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It's not the Humboldt Crud - Macs afflicted with viruses



Author: Editor
Date: January 1989
Keywords: Macintosh virus trojan horse worm update nvir sneak strain scores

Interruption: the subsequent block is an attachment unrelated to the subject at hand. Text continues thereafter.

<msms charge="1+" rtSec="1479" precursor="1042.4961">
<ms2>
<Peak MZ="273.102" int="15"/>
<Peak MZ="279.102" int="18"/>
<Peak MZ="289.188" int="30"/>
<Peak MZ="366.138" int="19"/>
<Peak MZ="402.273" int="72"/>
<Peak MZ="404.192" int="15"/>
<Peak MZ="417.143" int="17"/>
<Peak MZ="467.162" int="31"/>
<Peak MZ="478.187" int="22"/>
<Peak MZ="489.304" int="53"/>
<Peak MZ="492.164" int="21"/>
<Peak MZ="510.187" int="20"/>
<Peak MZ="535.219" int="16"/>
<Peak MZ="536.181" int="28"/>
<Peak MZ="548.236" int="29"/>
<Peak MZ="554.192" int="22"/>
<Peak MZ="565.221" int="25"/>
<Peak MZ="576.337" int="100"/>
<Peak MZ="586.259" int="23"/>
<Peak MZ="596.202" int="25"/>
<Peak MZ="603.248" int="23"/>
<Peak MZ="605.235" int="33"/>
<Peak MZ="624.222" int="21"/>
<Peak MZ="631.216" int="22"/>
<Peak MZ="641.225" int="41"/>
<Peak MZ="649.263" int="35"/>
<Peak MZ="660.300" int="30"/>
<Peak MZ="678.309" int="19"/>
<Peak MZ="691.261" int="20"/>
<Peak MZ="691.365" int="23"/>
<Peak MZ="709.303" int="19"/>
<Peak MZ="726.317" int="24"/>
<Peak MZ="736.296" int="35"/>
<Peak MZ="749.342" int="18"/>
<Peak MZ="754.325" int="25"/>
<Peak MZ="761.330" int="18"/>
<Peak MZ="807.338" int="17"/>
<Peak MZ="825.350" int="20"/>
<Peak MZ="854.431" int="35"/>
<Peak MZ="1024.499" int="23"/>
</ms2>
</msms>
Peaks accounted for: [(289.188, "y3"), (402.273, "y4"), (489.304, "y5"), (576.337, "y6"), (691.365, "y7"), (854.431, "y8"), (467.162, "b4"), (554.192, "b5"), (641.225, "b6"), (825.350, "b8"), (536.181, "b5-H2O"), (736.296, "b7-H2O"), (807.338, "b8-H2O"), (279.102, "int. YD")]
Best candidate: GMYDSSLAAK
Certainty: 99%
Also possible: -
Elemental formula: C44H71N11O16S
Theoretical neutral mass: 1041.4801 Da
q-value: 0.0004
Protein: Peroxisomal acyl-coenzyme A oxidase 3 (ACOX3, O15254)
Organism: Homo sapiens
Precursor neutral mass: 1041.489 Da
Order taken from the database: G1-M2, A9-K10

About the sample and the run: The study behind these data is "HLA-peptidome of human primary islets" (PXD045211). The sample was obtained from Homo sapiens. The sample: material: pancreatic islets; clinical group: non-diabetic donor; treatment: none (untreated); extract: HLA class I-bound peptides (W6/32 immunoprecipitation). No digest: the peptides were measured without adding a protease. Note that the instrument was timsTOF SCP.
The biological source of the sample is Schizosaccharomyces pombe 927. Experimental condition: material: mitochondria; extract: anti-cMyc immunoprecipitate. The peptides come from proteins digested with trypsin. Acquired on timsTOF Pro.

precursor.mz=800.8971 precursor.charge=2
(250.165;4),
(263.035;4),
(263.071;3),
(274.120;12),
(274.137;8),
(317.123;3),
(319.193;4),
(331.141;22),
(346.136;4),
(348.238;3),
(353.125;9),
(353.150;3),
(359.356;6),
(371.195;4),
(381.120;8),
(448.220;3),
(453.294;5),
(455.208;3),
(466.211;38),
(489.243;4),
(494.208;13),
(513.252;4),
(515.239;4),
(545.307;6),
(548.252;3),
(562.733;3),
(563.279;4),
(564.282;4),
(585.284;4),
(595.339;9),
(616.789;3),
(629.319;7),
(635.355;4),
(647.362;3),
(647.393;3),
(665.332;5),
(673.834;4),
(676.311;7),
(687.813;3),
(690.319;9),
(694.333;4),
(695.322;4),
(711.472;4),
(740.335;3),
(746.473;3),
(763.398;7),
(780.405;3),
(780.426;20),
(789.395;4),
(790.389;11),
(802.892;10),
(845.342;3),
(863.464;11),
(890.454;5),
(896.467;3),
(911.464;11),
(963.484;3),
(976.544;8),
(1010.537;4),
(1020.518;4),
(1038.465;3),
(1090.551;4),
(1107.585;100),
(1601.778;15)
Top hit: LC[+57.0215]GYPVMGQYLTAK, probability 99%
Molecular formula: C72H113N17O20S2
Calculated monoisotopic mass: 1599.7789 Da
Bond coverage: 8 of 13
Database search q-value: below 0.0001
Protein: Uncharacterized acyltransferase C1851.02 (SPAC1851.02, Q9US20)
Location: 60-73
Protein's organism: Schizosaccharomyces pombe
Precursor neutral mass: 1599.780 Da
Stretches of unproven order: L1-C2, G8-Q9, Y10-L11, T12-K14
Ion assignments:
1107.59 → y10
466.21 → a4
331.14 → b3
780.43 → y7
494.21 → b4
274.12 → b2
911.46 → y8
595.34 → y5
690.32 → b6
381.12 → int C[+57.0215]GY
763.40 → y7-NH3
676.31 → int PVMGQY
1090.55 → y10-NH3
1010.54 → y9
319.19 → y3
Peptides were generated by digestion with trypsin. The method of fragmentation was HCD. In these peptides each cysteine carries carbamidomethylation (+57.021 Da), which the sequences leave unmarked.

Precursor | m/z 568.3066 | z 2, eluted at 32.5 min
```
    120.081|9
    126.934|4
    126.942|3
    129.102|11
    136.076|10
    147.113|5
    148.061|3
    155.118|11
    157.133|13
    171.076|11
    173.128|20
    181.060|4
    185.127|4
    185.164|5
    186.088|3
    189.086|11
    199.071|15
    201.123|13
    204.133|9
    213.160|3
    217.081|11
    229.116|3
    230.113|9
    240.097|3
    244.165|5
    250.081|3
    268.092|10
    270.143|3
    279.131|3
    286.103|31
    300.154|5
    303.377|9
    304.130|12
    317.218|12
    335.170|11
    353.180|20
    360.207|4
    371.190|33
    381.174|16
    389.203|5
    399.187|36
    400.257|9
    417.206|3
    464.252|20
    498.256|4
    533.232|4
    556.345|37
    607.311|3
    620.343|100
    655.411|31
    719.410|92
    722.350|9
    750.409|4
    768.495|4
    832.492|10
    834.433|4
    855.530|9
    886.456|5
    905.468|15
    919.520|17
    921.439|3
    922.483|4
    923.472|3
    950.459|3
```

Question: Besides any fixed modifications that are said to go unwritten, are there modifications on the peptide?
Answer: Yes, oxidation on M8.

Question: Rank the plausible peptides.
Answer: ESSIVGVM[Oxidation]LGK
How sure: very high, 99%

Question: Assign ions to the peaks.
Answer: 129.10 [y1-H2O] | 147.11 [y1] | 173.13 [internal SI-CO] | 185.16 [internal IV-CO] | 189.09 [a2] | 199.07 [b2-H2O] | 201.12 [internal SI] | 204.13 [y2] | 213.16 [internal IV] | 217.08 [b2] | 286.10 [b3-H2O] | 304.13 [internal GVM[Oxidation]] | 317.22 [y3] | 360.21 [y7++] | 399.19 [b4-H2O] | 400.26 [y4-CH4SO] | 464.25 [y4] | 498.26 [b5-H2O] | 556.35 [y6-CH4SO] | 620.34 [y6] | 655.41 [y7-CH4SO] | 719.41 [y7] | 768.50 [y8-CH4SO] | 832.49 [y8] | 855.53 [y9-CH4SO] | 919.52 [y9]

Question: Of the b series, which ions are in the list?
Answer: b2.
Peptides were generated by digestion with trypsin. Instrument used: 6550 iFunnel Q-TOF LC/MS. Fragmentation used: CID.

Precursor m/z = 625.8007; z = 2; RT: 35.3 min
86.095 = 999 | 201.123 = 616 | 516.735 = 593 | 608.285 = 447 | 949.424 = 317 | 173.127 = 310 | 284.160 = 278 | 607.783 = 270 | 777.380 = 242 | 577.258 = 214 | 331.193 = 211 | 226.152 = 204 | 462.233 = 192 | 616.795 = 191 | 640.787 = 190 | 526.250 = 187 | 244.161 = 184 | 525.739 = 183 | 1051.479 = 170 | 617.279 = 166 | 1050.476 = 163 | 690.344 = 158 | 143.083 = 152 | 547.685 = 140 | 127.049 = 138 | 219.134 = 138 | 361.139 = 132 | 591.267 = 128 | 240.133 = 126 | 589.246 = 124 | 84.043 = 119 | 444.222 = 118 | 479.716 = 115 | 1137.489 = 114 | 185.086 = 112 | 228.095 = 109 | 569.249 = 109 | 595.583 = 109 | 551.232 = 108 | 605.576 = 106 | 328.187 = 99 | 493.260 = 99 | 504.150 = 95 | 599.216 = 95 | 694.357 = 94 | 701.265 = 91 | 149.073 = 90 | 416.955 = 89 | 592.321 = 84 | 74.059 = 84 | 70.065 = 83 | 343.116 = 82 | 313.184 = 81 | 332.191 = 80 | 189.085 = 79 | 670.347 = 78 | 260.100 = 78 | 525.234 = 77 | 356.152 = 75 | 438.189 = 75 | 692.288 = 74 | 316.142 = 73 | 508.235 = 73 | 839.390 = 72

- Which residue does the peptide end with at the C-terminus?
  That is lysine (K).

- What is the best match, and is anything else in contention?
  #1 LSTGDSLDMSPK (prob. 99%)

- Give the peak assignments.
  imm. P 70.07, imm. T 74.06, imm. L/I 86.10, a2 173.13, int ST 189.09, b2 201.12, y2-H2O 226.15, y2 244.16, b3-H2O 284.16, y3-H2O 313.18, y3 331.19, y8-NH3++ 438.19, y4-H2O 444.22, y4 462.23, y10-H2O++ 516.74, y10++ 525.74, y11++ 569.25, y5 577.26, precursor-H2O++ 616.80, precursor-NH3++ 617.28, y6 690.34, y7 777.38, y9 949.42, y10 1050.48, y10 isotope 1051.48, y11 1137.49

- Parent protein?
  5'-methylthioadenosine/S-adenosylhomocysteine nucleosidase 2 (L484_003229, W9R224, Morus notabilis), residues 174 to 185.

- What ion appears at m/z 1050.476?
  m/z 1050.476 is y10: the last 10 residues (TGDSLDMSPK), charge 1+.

Text: (The following stories are adapted from a variety of sources, primarily information developed by the Academic Computing staff at Humboldt State University.) You get the feeling that some clever personal computer nerd is chuckling to himself as he watches us scramble to undo his mischief. It's much like a Halloween trick gone bad without the option of a treat. But the virus is with us, especially Macintosh users for some unknown reason, and we probably will be dealing with it for some time. The campus is especially open to infection because of the constant pirating and swapping of software. But let's go to the beginning. First, a virus is a self-replicating piece of computer code designed to attach itself to computer programs, gain control of the computer and initiate undesirable computer operations. It is called a virus because it has the ability to "spread" by writing itself to other applications and/or files. It might have been called a mink because of its behavior. The virus can spread from application to application on the same disk or even "infect" applications on another disk or hard disk. The nature of the Macintosh makes it a good target for the virus -- because the Mac is relatively simple to program. With some programming experience, a person can launch a program aimed at the personal computer we all have become attached to. Here are the viruses likely to infect your Macintosh: A solution used at Humboldt State was the development of a placebo -- an artificial virus that fools the real virus (the nVIR strain) into thinking it already is installed. It then looks elsewhere for other applications to infect. One of the unfortunate side effects of the placebo is that it tests positive when a virus detection program is run. That leaves the users helpless, not knowing whether or not their software is stricken. See other stories on how to keep your systems virus-free and eradicate the virus if you get it. If you want more information about viruses, please see the November issue of MacWorld or the September issue of MacUser. Better yet, come to the SMUG meeting Monday, Jan. 9.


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